As A GRADUATING ECONOMIST WANTING to work for an international institution, I was a bit worried that my job market paper analyzed the relationship between corruption and economic growth in a cross section of countries. I was not sure how places like the World Bank and the International Monetary Fund would react to an unconventional topic that at the time (late 1993) might have been perceived as outside the institutions' areas of interest. I knew that some professionals within the institutions were becoming more interested in political economy, but others preferred a more traditional interpretation of the institutions' mandates, and the internal debate could get pretty heated at times.
Only after I happily began working at the IMF did I realize these institutions did not view corruption as a taboo or irrelevant topic. The World Bank and the IMF were indeed less comfortable discussing corruption openly then than they are today. However, in their operational work they had long faced and addressed-often implicitly-issues related to corruption, to a greater extent than would have been obvious to outside observers. One set of examples relates to the international institutions' traditional support for removing or simplifying "textbook" sources of rents and thus of rent-seeking behavior such as trade restrictions, exchange rate restrictions, multiple currency practices, subsidies, tax exemptions, or customs exemptions. ' Other examples relate to the attention that was paid (particularly in natural resource-rich countries) to limiting extra-budgetary funds and off-balance sheet fiscal transactions, or to the composition of fiscal spending (to promote health and education rather than, say, military expenditures).
What was becoming different in the mid-1990s, however, was the international community's willingness to discuss issues of corruption in an open and transparent manner. This more public stage began in 1996 with well-known speeches by James Wolfensohn, then-president of the World Bank (who talked about "the cancer of corruption") and Michel Camdessus, then-managing director of the IMF. The Board of Governors of the Bretton Woods institutions also requested promotion of good governance in all its aspects-including by ensuring the rule of law, improving the efficiency and accountability of the public sector, and tackling corruption-as essential elements of a framework within which economies can prosper. This stage of the process culminated in 1997 with the issuance (and posting on the institutions' external web sites) of the World Bank's anticorruption strategy and the IMF's guidelines on governance.2 Since then, the World Bank has enhanced its work on governance and corruption in an effort to pursue its mandate to reduce poverty. Under President Wolfowitzs tenure, the World Bank has further emphasized the need to improve governance and fight corruption as crucial elements toward successful development and poverty reduction.3 Across the street, the IMF's role in promoting good governance has also expanded considerably over the past decade, and includes focusing on the transparency of government accounts, the effectiveness of public resource management, and the stability and transparency of the economic and regulatory environment for private sector activity.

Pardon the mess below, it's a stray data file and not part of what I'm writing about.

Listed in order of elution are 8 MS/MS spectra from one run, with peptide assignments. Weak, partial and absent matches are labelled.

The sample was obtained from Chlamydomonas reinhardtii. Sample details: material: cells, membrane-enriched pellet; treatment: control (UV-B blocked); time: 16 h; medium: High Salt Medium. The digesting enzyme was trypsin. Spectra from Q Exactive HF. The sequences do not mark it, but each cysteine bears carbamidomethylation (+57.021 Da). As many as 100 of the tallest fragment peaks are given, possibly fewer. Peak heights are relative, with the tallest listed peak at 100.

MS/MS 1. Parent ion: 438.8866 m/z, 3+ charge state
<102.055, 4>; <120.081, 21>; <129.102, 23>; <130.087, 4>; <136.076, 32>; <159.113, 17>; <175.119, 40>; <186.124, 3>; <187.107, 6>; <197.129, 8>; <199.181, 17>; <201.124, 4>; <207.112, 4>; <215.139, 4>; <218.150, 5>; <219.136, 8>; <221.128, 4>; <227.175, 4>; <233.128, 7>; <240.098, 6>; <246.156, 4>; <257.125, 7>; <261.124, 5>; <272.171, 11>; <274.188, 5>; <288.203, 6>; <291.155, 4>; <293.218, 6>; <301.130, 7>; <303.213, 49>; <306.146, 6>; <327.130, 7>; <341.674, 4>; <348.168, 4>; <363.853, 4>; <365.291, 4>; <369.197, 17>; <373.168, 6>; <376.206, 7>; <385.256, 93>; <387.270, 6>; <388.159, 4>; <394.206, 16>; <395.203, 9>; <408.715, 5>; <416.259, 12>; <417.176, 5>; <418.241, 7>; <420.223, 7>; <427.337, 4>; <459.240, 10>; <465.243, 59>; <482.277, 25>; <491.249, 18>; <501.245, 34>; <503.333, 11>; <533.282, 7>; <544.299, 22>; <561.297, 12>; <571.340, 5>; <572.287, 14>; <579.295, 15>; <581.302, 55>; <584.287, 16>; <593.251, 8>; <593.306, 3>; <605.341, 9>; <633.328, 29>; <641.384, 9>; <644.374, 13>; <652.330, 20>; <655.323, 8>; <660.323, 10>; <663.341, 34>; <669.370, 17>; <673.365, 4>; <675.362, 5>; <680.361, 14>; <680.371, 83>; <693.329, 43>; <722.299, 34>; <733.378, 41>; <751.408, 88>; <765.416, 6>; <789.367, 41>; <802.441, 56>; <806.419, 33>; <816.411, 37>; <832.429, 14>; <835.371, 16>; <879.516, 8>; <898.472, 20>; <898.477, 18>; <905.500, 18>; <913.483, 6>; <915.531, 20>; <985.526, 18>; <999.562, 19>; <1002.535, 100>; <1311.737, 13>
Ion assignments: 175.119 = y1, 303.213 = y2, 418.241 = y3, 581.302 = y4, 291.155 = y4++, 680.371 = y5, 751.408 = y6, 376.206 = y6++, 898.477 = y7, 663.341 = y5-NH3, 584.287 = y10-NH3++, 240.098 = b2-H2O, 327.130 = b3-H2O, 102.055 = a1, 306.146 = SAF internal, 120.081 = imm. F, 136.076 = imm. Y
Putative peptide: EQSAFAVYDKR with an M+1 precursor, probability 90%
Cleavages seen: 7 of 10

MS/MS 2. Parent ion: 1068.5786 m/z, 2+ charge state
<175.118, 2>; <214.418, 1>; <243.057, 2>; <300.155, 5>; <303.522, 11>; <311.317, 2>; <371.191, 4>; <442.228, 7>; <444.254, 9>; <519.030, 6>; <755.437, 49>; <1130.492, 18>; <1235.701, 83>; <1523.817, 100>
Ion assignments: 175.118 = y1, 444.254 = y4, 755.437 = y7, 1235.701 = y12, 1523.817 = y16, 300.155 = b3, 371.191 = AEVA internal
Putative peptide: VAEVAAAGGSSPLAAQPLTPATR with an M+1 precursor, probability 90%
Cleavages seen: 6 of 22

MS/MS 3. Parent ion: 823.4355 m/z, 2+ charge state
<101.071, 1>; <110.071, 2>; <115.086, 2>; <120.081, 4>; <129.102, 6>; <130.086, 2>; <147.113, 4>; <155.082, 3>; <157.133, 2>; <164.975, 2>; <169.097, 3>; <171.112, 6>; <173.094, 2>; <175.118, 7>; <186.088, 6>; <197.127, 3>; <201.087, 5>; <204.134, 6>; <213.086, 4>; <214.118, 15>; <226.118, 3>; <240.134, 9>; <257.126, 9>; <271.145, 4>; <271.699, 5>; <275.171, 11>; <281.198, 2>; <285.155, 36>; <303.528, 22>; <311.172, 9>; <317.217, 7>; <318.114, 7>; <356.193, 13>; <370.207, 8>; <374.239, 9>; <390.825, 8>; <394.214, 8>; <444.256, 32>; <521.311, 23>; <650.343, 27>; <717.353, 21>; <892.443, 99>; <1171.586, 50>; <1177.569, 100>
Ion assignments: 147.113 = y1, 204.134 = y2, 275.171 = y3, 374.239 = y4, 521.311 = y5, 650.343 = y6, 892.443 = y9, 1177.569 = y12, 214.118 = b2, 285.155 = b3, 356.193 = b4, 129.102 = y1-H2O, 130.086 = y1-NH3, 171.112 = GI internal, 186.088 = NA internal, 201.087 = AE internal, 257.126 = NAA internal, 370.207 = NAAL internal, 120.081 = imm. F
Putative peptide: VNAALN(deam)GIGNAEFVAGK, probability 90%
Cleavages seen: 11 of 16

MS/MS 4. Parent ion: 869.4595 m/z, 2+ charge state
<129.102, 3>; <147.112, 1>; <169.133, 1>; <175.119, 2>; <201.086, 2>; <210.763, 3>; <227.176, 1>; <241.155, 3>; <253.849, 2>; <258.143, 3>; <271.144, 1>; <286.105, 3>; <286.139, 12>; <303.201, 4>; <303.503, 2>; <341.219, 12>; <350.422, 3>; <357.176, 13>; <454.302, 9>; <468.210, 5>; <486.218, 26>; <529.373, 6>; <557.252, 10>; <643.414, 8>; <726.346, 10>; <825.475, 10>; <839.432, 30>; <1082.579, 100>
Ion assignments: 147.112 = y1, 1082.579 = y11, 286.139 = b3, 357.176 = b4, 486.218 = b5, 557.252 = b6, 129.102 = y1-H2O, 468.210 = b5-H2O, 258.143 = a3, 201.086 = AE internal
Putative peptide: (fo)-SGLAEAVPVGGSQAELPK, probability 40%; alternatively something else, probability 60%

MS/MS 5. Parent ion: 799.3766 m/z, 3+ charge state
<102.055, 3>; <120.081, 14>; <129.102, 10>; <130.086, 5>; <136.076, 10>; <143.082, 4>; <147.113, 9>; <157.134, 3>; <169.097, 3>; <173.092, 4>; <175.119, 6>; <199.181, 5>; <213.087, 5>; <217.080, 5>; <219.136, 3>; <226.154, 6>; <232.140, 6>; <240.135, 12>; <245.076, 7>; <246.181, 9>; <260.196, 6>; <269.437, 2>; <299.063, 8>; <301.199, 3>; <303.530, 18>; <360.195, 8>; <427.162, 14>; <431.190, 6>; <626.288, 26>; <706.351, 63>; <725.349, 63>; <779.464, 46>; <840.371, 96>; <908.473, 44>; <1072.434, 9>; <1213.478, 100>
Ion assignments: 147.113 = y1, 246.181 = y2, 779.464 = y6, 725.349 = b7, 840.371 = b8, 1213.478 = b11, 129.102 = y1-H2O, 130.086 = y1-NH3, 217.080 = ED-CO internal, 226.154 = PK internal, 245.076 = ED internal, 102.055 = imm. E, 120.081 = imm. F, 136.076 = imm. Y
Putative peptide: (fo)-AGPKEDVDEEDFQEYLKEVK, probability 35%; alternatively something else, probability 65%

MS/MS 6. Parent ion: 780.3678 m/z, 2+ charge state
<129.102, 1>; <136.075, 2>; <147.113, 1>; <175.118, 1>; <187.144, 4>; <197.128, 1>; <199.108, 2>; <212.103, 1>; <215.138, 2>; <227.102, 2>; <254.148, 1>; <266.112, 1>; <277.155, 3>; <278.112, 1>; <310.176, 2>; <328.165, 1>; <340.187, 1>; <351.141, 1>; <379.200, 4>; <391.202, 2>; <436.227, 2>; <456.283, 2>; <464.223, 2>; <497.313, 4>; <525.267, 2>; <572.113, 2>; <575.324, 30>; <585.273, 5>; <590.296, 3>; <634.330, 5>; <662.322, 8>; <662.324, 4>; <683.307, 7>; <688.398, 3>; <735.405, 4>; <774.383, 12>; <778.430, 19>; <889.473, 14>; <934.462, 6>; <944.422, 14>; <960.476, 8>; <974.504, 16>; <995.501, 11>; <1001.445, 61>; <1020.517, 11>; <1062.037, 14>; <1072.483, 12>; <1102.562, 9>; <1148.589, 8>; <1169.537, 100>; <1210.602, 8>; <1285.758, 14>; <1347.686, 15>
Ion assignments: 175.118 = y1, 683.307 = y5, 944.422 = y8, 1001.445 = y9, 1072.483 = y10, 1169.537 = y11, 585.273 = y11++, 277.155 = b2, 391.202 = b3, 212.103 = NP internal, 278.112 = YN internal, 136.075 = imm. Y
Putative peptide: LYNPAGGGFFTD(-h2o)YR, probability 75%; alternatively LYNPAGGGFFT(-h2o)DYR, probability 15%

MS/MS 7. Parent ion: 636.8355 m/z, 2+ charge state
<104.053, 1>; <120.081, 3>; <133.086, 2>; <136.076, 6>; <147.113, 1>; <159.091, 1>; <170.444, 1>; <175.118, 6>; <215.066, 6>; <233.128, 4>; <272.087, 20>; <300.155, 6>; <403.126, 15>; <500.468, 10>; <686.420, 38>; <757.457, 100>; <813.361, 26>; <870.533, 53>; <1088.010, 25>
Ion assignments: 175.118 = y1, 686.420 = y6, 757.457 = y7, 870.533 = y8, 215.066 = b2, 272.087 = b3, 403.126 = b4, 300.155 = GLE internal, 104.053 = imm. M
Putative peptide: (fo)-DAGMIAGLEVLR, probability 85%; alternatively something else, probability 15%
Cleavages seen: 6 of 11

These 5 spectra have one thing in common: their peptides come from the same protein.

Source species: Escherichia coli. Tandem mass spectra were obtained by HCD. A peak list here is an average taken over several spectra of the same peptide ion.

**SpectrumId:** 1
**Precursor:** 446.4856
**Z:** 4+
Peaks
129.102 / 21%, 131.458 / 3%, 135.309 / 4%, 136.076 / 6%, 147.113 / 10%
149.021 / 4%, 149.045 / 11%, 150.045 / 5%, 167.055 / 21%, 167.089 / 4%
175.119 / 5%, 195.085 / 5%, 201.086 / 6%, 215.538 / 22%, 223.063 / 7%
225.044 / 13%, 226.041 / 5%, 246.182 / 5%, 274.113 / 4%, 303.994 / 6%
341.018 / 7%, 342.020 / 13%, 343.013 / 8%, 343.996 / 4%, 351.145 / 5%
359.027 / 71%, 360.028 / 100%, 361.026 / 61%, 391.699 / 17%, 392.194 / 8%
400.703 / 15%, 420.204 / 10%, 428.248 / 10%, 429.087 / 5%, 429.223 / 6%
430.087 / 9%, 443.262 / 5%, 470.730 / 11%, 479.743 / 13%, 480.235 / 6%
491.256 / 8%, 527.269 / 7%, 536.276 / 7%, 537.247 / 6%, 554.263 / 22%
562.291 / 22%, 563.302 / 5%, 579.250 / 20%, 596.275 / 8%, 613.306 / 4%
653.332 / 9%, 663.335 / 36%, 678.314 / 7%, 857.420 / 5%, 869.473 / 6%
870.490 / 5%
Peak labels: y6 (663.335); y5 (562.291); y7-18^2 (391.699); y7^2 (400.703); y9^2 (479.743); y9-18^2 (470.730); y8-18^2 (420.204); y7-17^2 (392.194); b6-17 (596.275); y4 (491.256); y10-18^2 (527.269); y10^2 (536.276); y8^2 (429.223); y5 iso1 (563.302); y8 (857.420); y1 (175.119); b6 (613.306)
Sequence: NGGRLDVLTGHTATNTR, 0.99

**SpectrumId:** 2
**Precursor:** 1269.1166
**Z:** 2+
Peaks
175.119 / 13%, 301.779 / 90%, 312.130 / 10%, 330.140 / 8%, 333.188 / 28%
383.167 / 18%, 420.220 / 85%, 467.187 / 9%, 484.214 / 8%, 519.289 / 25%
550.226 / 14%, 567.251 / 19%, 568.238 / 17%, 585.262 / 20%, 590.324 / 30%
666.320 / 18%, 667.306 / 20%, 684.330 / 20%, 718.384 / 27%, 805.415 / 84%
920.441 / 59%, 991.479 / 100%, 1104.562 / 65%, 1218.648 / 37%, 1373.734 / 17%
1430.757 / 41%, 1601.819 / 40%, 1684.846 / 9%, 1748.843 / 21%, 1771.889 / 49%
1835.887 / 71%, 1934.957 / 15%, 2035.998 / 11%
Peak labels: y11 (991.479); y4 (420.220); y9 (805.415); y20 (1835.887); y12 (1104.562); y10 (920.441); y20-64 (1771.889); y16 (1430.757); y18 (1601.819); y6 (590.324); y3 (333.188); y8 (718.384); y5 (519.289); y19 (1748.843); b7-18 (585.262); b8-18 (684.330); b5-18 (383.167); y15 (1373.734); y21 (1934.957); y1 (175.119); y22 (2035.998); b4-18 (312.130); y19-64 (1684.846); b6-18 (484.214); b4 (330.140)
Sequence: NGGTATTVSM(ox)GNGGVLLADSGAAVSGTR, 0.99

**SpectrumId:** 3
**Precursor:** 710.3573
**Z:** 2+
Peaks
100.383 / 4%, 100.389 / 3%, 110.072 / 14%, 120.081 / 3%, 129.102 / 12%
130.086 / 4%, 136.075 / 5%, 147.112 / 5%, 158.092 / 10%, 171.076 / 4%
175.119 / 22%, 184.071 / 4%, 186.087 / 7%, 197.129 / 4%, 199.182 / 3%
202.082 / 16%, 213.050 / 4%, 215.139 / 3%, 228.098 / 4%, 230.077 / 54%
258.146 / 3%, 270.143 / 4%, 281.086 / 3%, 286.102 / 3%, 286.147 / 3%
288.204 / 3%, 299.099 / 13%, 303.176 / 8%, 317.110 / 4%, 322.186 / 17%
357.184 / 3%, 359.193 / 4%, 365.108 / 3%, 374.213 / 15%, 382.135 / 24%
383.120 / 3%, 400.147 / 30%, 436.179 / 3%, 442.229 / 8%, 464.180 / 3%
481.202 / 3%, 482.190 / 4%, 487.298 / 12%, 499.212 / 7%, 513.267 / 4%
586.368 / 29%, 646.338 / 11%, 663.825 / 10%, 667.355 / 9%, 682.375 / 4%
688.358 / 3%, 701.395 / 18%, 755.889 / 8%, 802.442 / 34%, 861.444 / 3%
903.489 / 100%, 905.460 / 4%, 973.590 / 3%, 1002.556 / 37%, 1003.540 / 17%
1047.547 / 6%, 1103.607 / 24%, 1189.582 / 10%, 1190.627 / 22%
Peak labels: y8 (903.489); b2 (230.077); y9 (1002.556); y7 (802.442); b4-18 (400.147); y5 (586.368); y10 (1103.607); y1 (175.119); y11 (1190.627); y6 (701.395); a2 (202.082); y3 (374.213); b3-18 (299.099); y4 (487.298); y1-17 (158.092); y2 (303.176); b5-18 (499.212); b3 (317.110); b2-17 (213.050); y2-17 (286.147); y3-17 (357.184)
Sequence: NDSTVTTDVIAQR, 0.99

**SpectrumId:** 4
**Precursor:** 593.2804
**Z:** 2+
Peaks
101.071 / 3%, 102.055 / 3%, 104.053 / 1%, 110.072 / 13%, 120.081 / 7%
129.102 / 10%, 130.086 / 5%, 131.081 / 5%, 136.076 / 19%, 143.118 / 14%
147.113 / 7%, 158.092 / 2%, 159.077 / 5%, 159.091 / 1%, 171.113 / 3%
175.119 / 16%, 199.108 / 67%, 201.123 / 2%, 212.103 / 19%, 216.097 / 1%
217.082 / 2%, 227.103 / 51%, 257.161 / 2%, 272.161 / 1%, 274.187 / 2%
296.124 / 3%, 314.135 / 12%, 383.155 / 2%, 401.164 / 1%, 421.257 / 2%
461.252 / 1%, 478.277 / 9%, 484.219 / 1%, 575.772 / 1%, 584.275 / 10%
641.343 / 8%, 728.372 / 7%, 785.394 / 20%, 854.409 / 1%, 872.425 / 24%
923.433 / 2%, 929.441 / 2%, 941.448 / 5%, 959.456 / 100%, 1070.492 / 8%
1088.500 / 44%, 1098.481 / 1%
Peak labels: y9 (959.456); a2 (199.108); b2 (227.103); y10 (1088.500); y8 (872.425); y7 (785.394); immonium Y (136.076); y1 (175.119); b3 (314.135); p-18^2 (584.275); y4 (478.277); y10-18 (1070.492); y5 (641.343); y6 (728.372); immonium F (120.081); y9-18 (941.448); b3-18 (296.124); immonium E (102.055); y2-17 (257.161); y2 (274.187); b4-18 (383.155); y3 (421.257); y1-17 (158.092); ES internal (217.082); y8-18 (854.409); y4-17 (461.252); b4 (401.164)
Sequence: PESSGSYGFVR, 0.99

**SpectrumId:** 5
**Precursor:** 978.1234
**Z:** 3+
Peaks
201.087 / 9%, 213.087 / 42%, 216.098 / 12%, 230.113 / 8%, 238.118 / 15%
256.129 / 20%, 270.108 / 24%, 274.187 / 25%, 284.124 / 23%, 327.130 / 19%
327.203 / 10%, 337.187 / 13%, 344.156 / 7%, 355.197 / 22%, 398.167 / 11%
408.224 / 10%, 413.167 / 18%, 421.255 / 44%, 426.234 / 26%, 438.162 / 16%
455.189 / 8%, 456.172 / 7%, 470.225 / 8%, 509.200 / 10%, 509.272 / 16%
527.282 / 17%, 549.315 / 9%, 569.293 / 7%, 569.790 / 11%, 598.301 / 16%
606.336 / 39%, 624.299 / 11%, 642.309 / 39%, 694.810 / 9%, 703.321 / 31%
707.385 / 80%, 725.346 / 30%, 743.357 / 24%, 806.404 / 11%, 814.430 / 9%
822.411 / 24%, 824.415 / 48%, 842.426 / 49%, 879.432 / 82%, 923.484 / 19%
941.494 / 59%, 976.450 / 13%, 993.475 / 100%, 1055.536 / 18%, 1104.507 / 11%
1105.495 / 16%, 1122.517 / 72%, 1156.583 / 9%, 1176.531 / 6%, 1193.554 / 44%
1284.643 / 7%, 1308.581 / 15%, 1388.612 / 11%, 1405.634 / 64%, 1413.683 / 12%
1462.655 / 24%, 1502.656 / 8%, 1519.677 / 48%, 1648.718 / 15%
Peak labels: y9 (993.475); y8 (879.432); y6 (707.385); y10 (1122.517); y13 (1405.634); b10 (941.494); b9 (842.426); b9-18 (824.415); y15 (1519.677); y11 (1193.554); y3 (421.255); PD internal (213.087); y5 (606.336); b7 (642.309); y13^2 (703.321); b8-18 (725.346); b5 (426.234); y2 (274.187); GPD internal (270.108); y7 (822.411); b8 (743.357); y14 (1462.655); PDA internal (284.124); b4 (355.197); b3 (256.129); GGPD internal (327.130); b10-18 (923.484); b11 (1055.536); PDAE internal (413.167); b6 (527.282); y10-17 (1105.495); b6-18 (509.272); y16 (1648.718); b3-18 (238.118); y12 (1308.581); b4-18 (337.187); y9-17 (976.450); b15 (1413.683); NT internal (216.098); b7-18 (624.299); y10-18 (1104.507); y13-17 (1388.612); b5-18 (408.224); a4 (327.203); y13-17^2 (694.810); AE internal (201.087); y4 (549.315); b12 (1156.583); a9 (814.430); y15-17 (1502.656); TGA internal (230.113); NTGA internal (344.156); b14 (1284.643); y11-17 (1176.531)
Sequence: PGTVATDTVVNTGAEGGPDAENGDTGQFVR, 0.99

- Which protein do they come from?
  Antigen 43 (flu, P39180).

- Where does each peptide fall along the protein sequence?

On the research front, during the mid-1990s, a number of studies estimating the impact of corruption on economic growth and investment began appearing in scholarly journals.4 With the international community's interest in the topics of governance and corruption, a much broader effort has since been made by researchers-particularly in international institutions-to analyze these issues in a systematic manner. New data sets have been collected and analyzed in creative ways, yielding a host of fascinating analytical results and important policy lessons.
The following is a selective review of the World Bank researchers' contributions to the empirical study and measurement of corruption. …